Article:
Rather than a traditional drying method, GFS’ REVO accelerated curing systems warm the substrate of a refinished panel itself and produces heat to dry the paint above, according to Andrea Iacucci Ostini, a REVO sales representative.
“That is a great advantage, since we can dry products applied on zones of the panel that are not directly irradiated, like the inside of fenders, or door hinges” he said in a statement.
For example, the area directly under a REVO lamp might reach 220 degrees, while the remainder of the panel hits 180 degrees.
Plus, the heat doesn’t penetrate the metal to affect electric components or leather inside. While the exterior is baked at 220, the vehicles’ interior never rises above 100 degrees — “and we can prove it,” Iacucci Ostini said in an interview.
As short-wave electric infrared’s heat absorption technique is extremely efficient, shops can cut both power consumption and cycle time.
“There’s a lot of energy savings,” Iacucci Ostini said.
Refinishing, ROI, shop operations at SEMA Repairer Driven Education
GFS, the American distributor of the Bellini technology, does offer REVO systems which will dry the entire car in a booth. However, it’s aiming to serve smaller jobs on a large scale: the 75 percent of repairs requiring refinishing of two to three panels.
“That’s the target we have for REVO,” Iacucci Ostini said.
Cost and savings
Manual units start at about $1,000 for a REVO Handheld ranging up to an automatic REVO Speed version costing $75,000. Iacucci Ostini estimated GFS’ portable units, which likely would be the most useful for shops under the 2-3 panel model, cost about $2,800-$9,000.
Get a couple of those for different preparation areas of a shop, and you wouldn’t need to constantly swap vehicles in and out of a booth to cure them, he said.
Iacucci Ostini estimated a shop would make it back spending $40,000 in fewer than eight months. Curing one panel full-cycle with a REVO requires 3 kilowatts and costs $0.50-$1, which is a fraction of the cost of traditional methods, he said.
One REVO chart online estimates curing a door and fender on a medium vehicle at $0.11 per kilowatt-hour would take 12 minutes, 40 seconds, use 0.75 KW, and cost only $0.42.
GFS’ infrared lamps themselves can last 12,000 hours and cost around $300, according to Iacucci Ostini.
“They’re very easy to maintain,” he said. One only has to remove six screws and clean with a solvent every 3-4 months. (GFS has a maintenance program if you’d prefer that instead.)
Infrared curing systems create efficiencies in time as well as energy. Iacucci Ostini said. GFS can demonstrate that customers could putty, prime, sand, basecoat, clearcoat and polish a panel in 60-70 minutes from start to finish with REVO.
“It takes us about one hour to do one panel,” Iacucci said. If they’re refinishing two panels close to each other, it’s “less than two hours.”
A basecoat can be dried in 3 minutes, with another 5 minutes spent on the primer and 5-7 minutes on the clearcoat.
Compare that to traditional priming methods, which could require about two hours before you can get back to work, according to Iacucci Ostini.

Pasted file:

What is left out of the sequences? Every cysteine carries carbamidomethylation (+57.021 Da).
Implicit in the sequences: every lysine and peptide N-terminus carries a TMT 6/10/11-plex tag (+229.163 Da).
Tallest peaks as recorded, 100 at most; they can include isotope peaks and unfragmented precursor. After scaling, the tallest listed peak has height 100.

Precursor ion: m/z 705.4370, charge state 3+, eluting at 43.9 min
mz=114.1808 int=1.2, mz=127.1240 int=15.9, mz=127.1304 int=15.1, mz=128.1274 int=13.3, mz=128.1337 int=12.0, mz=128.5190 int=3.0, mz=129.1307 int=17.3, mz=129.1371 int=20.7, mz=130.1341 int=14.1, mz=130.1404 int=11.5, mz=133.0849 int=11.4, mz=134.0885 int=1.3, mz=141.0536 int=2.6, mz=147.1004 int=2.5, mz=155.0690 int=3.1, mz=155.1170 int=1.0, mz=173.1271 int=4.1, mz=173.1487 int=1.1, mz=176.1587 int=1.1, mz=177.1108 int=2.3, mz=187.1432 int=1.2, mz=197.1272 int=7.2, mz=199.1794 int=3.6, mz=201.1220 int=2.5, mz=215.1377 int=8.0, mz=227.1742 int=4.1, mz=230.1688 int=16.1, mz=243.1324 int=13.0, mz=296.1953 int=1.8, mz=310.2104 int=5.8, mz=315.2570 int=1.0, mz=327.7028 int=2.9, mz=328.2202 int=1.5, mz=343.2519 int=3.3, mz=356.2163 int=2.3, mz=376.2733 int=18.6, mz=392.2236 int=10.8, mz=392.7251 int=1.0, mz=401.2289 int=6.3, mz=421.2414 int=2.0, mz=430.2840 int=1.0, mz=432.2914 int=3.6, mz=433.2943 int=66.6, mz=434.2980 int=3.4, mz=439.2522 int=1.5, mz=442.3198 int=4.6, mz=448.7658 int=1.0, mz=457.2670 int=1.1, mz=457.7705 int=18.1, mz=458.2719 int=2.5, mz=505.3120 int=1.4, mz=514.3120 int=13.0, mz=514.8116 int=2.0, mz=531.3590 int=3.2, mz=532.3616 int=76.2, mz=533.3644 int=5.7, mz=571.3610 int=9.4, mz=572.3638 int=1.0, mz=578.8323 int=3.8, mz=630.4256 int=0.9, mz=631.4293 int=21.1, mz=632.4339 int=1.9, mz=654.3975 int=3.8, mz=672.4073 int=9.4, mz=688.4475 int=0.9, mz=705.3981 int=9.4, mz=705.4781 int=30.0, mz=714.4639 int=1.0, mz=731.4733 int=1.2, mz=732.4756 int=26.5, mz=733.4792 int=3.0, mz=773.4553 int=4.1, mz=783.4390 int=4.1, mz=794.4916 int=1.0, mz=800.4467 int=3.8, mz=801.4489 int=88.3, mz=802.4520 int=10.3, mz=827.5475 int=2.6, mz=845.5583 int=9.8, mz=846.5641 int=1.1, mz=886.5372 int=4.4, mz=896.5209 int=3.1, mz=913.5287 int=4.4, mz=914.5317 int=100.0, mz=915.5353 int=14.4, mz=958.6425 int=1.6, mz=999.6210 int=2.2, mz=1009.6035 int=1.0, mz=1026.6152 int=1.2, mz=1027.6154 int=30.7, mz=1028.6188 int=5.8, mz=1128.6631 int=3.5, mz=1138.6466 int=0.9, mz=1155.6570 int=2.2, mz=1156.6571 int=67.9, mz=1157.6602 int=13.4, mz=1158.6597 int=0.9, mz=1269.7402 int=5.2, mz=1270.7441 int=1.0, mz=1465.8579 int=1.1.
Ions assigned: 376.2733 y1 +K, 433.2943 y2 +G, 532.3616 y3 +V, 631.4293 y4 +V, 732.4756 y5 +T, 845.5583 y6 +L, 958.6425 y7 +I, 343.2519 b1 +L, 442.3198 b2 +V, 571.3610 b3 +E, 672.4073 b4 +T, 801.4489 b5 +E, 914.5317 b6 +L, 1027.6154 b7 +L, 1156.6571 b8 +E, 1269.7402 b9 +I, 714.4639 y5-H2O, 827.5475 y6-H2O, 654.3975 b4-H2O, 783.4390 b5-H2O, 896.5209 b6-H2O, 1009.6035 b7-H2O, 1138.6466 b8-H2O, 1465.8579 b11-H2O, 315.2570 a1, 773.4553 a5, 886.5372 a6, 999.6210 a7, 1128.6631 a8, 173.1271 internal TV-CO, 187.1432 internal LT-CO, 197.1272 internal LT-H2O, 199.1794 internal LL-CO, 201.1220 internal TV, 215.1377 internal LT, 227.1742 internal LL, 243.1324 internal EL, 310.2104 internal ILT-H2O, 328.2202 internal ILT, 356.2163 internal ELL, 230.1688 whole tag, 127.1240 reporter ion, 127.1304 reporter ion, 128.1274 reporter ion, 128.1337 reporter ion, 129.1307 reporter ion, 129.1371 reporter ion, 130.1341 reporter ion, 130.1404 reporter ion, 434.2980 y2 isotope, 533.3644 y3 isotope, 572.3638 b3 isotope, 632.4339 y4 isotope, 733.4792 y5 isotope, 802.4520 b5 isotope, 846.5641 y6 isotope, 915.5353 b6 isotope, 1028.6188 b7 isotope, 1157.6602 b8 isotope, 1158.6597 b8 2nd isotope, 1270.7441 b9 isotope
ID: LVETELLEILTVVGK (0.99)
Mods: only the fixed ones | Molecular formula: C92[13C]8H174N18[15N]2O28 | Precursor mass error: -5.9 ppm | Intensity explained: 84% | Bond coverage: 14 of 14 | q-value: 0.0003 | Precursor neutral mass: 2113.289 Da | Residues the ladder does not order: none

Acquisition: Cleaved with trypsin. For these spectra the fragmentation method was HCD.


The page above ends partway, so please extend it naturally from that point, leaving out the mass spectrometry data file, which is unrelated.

“That doesn’t happen with REVO, which lets you sand the primer as soon as it gets cold” he said in a statement.
In fact, GFS estimates paint shop throughput can increase by up to 80 percent with REVO systems.
Though the default REVO settings should be sufficient, according to Iacucci Ostini, GFS will spend time with painters to understand their particular preferences and deliver the highest safe curing temperature.
The refinishers won’t need to change their technique to adapt to electric infrared curing technology, as they have to when curing is controlled by gas-fired infrared. REVO systems tailor the curing process to whatever specs exist from the paint manufacturer and can be updated with a USB or SD card.
“The units themselves are extremely easy to use,” Iacucci Ostini said in a statement. At a REVO training center, an official paint OEM technician was able proficiently use the REVO system with less than two hours of training.
Depending on a technician’s wishes and the outside temperature, a REVO infrared system can be moved closer or further to the area being dried to achieve the best result in any situation.
“The technician can play with the unit positioning and workflow – very creatively,” Iacucci Ostini said in a statement.
GFS has also already broken ground on an 80,000-square foot U.S. training, storage and research and development center. The company expects construction on the building — 10,000 square feet of which will be used for training — to finish by August 2016.
“The training center will allow us to showcase our paint booth and REVO System technology, and demonstrate to distributors and customers how REVO Systems can dramatically increase paint shop throughput,” GFS wrote in an email. “The facility will be set up to resemble a body shop with both prep and paint areas.
Coming to America
Bellini, the manufacturer of the REVO systems, first looked at infrared in 1988, noticing its use in Swedish paper manufacturing.
“Nobody knew infrared, and nobody liked infrared,” he said.
At the time, the paint industry worried it’d damage their products. But once Bellini opened its own training center, the company was able to demonstrate the technology to customers and paint manufacturers and develop its own curing systems
Attempts by other infrared distributors to bring the technology to the U.S. “didn’t have much success.” The industry didn’t need it yet, he said.
But now, there’s huge demand for “faster and better” among American collision repairers, according to Iacucci Ostini.
“Do it once and do it well,” is the new demand, he said.
“The market is asking for this solution,” he said in a statement. “… The shops see that they can get faster repairs and better results.”